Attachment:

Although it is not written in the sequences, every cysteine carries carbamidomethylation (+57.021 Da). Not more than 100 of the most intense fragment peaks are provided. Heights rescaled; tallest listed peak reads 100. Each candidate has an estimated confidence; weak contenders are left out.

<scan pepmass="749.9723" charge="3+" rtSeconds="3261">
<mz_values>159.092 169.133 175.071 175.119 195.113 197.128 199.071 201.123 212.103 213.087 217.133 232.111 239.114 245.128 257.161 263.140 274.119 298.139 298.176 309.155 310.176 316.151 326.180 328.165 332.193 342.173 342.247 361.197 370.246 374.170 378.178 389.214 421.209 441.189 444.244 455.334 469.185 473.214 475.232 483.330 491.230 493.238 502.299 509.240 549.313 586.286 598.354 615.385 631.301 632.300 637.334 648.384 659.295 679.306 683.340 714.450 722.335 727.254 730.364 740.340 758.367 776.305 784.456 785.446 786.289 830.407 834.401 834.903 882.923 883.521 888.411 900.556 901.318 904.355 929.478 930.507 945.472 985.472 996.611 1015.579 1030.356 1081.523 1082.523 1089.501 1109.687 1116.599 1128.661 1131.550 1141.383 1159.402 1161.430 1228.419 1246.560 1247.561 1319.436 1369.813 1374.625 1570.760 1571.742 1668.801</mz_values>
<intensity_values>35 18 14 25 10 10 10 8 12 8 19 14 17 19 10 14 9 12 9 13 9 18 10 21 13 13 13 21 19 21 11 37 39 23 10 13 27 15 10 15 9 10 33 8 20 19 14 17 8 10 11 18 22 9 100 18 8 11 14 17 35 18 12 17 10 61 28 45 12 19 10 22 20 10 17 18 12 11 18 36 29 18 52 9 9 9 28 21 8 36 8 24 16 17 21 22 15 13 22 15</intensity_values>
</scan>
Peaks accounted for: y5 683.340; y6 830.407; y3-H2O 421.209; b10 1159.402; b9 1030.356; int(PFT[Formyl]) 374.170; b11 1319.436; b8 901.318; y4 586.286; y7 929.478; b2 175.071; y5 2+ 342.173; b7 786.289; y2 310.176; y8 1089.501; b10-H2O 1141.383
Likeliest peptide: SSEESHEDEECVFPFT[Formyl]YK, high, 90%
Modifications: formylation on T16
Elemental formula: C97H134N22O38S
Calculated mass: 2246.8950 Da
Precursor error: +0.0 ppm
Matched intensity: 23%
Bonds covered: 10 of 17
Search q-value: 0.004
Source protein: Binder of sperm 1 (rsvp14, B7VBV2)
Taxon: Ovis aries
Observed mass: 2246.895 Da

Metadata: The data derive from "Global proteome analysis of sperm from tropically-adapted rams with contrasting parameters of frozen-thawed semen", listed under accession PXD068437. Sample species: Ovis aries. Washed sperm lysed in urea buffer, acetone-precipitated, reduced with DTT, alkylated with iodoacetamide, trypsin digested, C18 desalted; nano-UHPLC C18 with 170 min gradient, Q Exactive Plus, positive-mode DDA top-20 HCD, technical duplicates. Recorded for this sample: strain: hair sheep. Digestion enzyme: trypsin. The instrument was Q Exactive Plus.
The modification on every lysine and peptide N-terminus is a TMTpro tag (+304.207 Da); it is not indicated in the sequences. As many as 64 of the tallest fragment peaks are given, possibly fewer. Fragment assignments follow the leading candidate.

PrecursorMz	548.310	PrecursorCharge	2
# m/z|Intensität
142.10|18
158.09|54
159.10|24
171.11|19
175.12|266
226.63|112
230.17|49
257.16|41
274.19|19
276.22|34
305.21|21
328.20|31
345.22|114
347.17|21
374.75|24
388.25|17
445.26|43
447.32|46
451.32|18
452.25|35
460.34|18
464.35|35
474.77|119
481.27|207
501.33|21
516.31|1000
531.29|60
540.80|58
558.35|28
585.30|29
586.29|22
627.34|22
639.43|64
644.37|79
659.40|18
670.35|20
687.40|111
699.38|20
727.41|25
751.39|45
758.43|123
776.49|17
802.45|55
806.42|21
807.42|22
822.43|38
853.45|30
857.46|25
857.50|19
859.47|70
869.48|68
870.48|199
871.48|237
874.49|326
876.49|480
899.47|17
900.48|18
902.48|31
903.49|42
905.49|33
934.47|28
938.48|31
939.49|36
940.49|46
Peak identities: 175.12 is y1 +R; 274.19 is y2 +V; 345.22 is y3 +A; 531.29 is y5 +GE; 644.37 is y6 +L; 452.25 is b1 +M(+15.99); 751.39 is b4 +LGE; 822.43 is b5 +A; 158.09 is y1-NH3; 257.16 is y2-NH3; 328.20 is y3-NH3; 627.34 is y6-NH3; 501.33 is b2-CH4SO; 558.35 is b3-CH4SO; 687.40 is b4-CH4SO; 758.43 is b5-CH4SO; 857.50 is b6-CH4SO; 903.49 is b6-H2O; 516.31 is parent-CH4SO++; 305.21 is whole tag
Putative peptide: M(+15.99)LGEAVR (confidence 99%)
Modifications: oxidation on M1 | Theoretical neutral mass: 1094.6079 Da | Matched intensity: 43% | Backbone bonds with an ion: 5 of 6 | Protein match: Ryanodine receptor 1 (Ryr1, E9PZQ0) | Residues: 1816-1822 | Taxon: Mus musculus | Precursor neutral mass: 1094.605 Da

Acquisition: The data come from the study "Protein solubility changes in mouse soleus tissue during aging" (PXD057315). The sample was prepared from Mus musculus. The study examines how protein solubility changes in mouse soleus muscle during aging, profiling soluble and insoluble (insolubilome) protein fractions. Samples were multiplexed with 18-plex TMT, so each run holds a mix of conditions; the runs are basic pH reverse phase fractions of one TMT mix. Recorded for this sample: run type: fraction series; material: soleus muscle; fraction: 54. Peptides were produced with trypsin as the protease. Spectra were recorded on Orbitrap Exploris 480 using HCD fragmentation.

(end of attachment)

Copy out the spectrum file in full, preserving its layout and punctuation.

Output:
Although it is not written in the sequences, every cysteine carries carbamidomethylation (+57.021 Da). Not more than 100 of the most intense fragment peaks are provided. Heights rescaled; tallest listed peak reads 100. Each candidate has an estimated confidence; weak contenders are left out.

<scan pepmass="749.9723" charge="3+" rtSeconds="3261">
<mz_values>159.092 169.133 175.071 175.119 195.113 197.128 199.071 201.123 212.103 213.087 217.133 232.111 239.114 245.128 257.161 263.140 274.119 298.139 298.176 309.155 310.176 316.151 326.180 328.165 332.193 342.173 342.247 361.197 370.246 374.170 378.178 389.214 421.209 441.189 444.244 455.334 469.185 473.214 475.232 483.330 491.230 493.238 502.299 509.240 549.313 586.286 598.354 615.385 631.301 632.300 637.334 648.384 659.295 679.306 683.340 714.450 722.335 727.254 730.364 740.340 758.367 776.305 784.456 785.446 786.289 830.407 834.401 834.903 882.923 883.521 888.411 900.556 901.318 904.355 929.478 930.507 945.472 985.472 996.611 1015.579 1030.356 1081.523 1082.523 1089.501 1109.687 1116.599 1128.661 1131.550 1141.383 1159.402 1161.430 1228.419 1246.560 1247.561 1319.436 1369.813 1374.625 1570.760 1571.742 1668.801</mz_values>
<intensity_values>35 18 14 25 10 10 10 8 12 8 19 14 17 19 10 14 9 12 9 13 9 18 10 21 13 13 13 21 19 21 11 37 39 23 10 13 27 15 10 15 9 10 33 8 20 19 14 17 8 10 11 18 22 9 100 18 8 11 14 17 35 18 12 17 10 61 28 45 12 19 10 22 20 10 17 18 12 11 18 36 29 18 52 9 9 9 28 21 8 36 8 24 16 17 21 22 15 13 22 15</intensity_values>
</scan>
Peaks accounted for: y5 683.340; y6 830.407; y3-H2O 421.209; b10 1159.402; b9 1030.356; int(PFT[Formyl]) 374.170; b11 1319.436; b8 901.318; y4 586.286; y7 929.478; b2 175.071; y5 2+ 342.173; b7 786.289; y2 310.176; y8 1089.501; b10-H2O 1141.383
Likeliest peptide: SSEESHEDEECVFPFT[Formyl]YK, high, 90%
Modifications: formylation on T16
Elemental formula: C97H134N22O38S
Calculated mass: 2246.8950 Da
Precursor error: +0.0 ppm
Matched intensity: 23%
Bonds covered: 10 of 17
Search q-value: 0.004
Source protein: Binder of sperm 1 (rsvp14, B7VBV2)
Taxon: Ovis aries
Observed mass: 2246.895 Da

Metadata: The data derive from "Global proteome analysis of sperm from tropically-adapted rams with contrasting parameters of frozen-thawed semen", listed under accession PXD068437. Sample species: Ovis aries. Washed sperm lysed in urea buffer, acetone-precipitated, reduced with DTT, alkylated with iodoacetamide, trypsin digested, C18 desalted; nano-UHPLC C18 with 170 min gradient, Q Exactive Plus, positive-mode DDA top-20 HCD, technical duplicates. Recorded for this sample: strain: hair sheep. Digestion enzyme: trypsin. The instrument was Q Exactive Plus.
The modification on every lysine and peptide N-terminus is a TMTpro tag (+304.207 Da); it is not indicated in the sequences. As many as 64 of the tallest fragment peaks are given, possibly fewer. Fragment assignments follow the leading candidate.

PrecursorMz	548.310	PrecursorCharge	2
# m/z|Intensität
142.10|18
158.09|54
159.10|24
171.11|19
175.12|266
226.63|112
230.17|49
257.16|41
274.19|19
276.22|34
305.21|21
328.20|31
345.22|114
347.17|21
374.75|24
388.25|17
445.26|43
447.32|46
451.32|18
452.25|35
460.34|18
464.35|35
474.77|119
481.27|207
501.33|21
516.31|1000
531.29|60
540.80|58
558.35|28
585.30|29
586.29|22
627.34|22
639.43|64
644.37|79
659.40|18
670.35|20
687.40|111
699.38|20
727.41|25
751.39|45
758.43|123
776.49|17
802.45|55
806.42|21
807.42|22
822.43|38
853.45|30
857.46|25
857.50|19
859.47|70
869.48|68
870.48|199
871.48|237
874.49|326
876.49|480
899.47|17
900.48|18
902.48|31
903.49|42
905.49|33
934.47|28
938.48|31
939.49|36
940.49|46
Peak identities: 175.12 is y1 +R; 274.19 is y2 +V; 345.22 is y3 +A; 531.29 is y5 +GE; 644.37 is y6 +L; 452.25 is b1 +M(+15.99); 751.39 is b4 +LGE; 822.43 is b5 +A; 158.09 is y1-NH3; 257.16 is y2-NH3; 328.20 is y3-NH3; 627.34 is y6-NH3; 501.33 is b2-CH4SO; 558.35 is b3-CH4SO; 687.40 is b4-CH4SO; 758.43 is b5-CH4SO; 857.50 is b6-CH4SO; 903.49 is b6-H2O; 516.31 is parent-CH4SO++; 305.21 is whole tag
Putative peptide: M(+15.99)LGEAVR (confidence 99%)
Modifications: oxidation on M1 | Theoretical neutral mass: 1094.6079 Da | Matched intensity: 43% | Backbone bonds with an ion: 5 of 6 | Protein match: Ryanodine receptor 1 (Ryr1, E9PZQ0) | Residues: 1816-1822 | Taxon: Mus musculus | Precursor neutral mass: 1094.605 Da

Acquisition: The data come from the study "Protein solubility changes in mouse soleus tissue during aging" (PXD057315). The sample was prepared from Mus musculus. The study examines how protein solubility changes in mouse soleus muscle during aging, profiling soluble and insoluble (insolubilome) protein fractions. Samples were multiplexed with 18-plex TMT, so each run holds a mix of conditions; the runs are basic pH reverse phase fractions of one TMT mix. Recorded for this sample: run type: fraction series; material: soleus muscle; fraction: 54. Peptides were produced with trypsin as the protease. Spectra were recorded on Orbitrap Exploris 480 using HCD fragmentation.